With our emphasis on interdisciplinary education and research, as well as our contextualized and active learning approach, we’ve created a program that is meant to combine and transcend established disciplines in the most treasured liberal arts tradition, while relying heavily on a plurality of national and cultural life experiences among students. 

Beetle Kinship Project

Student & Faculty Collaboration

Prof. Elena Berg and student Shannon Monahan examined the...

Professor Berg

Faculty Spotlight

I find the idea of students guiding a class very valuable...

Major Components
Build Your Degree

With every single one of our majors, you’ll find a carefully curated medley of core courses and electives, which will provide you with the tools you need to establish an unshakeable foundation in the principles and concepts fundamental to your growth within your disciplines of choice. Many majors also enable you to specialize further within the broader area of study.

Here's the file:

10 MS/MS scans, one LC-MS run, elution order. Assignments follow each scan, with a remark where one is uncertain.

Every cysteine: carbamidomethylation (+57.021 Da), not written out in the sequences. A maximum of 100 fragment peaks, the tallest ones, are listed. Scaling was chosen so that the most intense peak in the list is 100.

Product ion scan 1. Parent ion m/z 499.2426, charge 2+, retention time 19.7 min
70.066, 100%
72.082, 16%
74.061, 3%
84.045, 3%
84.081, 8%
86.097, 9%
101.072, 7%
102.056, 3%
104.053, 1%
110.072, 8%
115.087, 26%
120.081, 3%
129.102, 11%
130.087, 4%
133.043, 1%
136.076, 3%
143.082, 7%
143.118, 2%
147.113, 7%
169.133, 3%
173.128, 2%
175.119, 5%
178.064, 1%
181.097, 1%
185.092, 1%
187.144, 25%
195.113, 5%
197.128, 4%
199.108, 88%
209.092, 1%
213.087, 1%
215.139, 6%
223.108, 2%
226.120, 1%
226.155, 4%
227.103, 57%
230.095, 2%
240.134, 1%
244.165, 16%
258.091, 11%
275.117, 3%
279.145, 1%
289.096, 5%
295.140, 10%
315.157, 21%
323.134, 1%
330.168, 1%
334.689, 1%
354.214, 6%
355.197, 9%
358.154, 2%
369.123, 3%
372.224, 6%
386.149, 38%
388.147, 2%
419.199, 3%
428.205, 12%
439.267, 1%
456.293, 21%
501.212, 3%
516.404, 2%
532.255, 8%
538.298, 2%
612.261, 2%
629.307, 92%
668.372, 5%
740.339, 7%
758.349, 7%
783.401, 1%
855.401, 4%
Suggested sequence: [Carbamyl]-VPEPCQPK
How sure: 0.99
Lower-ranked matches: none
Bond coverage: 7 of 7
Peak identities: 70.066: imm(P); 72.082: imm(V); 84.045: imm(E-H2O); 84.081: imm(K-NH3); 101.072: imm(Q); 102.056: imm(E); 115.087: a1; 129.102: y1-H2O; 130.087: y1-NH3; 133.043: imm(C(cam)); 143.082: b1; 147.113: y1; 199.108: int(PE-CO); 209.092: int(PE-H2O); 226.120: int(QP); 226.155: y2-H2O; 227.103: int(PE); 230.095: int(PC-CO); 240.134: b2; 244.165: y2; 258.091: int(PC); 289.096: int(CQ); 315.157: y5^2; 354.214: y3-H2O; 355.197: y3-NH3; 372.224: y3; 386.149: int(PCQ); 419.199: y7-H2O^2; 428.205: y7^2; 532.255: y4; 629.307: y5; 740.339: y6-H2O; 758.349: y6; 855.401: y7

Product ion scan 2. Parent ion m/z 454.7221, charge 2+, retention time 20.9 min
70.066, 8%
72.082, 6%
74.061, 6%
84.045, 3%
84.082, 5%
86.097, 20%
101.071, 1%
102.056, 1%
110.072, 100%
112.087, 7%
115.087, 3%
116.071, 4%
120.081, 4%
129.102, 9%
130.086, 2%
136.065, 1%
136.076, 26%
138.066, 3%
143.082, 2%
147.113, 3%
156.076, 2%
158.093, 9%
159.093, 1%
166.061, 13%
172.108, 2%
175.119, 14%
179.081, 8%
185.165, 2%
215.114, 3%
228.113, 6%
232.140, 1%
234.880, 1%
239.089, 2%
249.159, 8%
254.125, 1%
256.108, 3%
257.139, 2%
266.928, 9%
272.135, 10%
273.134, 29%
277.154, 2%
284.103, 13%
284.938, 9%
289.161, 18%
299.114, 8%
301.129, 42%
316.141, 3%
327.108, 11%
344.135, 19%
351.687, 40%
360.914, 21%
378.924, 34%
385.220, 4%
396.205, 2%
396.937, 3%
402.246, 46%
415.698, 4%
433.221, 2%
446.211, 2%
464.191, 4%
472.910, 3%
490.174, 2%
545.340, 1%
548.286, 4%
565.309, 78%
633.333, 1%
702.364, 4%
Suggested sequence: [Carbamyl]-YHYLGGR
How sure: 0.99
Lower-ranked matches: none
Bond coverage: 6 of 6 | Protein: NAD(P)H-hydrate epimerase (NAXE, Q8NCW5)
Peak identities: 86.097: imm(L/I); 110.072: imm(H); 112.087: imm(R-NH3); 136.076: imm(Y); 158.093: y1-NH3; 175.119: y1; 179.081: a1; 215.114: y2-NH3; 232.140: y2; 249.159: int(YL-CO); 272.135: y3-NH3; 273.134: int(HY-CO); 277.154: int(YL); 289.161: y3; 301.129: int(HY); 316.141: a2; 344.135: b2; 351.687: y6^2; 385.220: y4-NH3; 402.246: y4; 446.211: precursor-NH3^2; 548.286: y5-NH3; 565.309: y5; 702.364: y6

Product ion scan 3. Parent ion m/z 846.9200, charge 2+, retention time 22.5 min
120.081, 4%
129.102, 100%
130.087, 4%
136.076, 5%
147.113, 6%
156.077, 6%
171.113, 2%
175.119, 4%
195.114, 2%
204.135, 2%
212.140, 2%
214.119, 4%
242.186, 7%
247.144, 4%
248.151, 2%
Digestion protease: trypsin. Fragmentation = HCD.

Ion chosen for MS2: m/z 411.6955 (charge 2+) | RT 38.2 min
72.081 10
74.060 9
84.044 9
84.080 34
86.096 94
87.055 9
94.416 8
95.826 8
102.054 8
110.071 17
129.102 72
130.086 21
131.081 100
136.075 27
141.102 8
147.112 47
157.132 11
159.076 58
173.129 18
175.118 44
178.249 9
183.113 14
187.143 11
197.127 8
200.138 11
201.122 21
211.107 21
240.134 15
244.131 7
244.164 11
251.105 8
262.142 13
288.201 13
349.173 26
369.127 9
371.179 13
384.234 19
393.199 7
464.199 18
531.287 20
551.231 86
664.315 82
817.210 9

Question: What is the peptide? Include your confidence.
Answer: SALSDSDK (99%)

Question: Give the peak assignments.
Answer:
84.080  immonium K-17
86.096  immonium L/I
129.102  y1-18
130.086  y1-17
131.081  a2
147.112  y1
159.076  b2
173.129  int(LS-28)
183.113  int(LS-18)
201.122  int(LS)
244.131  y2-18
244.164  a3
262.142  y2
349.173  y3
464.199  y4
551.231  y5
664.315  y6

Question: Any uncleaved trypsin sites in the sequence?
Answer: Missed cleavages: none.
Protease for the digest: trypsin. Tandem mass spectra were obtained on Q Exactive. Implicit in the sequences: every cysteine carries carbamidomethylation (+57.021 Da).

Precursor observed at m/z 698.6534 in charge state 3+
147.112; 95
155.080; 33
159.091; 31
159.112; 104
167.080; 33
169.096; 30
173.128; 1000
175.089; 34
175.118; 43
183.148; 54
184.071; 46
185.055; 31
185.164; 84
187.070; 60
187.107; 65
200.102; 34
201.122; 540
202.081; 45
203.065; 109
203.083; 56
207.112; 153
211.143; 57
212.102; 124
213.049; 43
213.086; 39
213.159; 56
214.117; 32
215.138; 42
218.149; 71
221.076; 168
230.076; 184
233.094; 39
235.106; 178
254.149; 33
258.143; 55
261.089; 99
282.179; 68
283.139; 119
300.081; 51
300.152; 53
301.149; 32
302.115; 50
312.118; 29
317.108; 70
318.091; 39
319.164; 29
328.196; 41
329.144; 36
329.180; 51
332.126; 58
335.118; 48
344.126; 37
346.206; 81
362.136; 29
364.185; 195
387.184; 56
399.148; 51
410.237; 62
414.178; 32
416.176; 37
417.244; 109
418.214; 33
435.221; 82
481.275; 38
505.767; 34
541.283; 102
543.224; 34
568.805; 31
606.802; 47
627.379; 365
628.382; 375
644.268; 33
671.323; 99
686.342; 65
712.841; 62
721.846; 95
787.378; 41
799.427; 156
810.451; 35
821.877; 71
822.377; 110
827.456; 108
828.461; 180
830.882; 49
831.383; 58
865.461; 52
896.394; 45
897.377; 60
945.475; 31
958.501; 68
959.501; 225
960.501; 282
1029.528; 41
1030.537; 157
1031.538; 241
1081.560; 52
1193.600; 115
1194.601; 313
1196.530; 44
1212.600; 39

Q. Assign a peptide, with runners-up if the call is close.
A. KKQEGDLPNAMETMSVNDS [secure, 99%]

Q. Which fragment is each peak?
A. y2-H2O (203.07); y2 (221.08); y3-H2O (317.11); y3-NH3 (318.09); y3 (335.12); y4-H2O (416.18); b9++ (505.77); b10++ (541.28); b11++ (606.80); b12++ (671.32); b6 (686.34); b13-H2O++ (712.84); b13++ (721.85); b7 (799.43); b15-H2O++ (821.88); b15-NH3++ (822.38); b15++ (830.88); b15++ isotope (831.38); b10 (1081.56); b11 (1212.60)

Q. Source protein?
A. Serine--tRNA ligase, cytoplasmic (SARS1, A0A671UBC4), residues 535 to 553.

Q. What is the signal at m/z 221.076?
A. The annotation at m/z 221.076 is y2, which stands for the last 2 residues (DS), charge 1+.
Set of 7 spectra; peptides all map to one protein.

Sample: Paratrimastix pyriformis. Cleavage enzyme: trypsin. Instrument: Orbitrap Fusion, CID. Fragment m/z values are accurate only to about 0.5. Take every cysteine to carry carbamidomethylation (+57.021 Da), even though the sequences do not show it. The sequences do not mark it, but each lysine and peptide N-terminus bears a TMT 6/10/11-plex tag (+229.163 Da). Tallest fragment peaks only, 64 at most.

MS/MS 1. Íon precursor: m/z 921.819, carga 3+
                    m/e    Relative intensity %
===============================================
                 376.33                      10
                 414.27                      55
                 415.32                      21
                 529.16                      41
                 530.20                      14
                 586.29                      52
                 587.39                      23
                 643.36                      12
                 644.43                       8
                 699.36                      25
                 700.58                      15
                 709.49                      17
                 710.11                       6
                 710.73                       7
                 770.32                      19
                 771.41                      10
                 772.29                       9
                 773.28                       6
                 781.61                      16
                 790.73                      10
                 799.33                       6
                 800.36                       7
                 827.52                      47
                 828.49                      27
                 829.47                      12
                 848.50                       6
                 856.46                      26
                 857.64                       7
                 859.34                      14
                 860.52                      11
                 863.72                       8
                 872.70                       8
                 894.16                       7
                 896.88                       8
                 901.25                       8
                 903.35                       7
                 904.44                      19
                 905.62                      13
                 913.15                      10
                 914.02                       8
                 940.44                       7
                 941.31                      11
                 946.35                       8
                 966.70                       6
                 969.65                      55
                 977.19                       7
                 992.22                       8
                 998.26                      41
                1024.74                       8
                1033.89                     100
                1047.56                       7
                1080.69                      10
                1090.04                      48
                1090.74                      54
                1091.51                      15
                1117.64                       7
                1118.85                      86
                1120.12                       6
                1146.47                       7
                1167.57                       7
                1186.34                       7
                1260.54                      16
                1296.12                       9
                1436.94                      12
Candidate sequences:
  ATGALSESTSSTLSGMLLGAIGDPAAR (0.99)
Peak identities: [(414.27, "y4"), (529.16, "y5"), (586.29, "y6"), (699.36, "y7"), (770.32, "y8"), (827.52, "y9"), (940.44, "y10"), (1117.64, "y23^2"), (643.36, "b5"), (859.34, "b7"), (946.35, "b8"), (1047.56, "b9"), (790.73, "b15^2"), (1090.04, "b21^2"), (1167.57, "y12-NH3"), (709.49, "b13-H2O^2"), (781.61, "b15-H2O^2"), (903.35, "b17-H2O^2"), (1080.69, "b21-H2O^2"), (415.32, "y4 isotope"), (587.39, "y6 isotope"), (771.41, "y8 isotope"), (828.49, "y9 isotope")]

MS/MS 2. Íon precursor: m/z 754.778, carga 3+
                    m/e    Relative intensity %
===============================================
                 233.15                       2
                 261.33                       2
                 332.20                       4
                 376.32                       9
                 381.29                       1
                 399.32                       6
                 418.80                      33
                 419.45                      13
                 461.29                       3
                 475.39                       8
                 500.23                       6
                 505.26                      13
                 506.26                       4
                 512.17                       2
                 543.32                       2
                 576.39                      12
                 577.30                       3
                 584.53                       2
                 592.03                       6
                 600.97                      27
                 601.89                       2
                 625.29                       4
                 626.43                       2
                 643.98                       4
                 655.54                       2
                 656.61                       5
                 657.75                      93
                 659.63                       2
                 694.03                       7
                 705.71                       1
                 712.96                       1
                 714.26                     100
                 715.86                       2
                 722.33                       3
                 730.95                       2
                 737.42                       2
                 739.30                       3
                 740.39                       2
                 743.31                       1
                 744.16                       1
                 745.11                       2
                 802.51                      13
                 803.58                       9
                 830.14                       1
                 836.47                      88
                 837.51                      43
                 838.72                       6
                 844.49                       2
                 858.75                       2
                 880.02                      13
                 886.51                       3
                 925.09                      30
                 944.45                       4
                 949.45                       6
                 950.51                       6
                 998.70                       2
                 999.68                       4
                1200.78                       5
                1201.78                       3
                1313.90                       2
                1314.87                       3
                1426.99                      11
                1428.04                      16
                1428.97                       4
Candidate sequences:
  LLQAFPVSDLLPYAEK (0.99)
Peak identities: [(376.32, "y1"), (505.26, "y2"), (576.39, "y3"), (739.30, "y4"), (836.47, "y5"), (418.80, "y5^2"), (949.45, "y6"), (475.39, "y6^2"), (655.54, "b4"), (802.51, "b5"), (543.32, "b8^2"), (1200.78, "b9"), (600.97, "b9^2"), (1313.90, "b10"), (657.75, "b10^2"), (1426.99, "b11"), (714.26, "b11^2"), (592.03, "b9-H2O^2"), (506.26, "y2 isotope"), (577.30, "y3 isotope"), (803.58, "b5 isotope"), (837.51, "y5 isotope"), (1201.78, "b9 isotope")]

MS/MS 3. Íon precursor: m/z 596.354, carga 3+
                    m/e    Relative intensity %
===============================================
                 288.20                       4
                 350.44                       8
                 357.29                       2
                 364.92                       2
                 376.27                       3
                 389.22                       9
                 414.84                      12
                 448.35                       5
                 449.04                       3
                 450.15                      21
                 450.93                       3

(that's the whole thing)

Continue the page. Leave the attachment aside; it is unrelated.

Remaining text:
Core Courses

Core Courses

We aim to help you develop a range of skills, capacities, and modes of inquiry that will be crucial for your future since employers and graduate schools are looking for the critical thinking and innovative problem-solving skills that are associated with a liberal arts education, including sophisticated writing abilities, willingness to pose difficult questions, and an understanding of the historical and cultural contexts surrounding a topic or decision. 

Scroll to Core Courses

Electives

Electives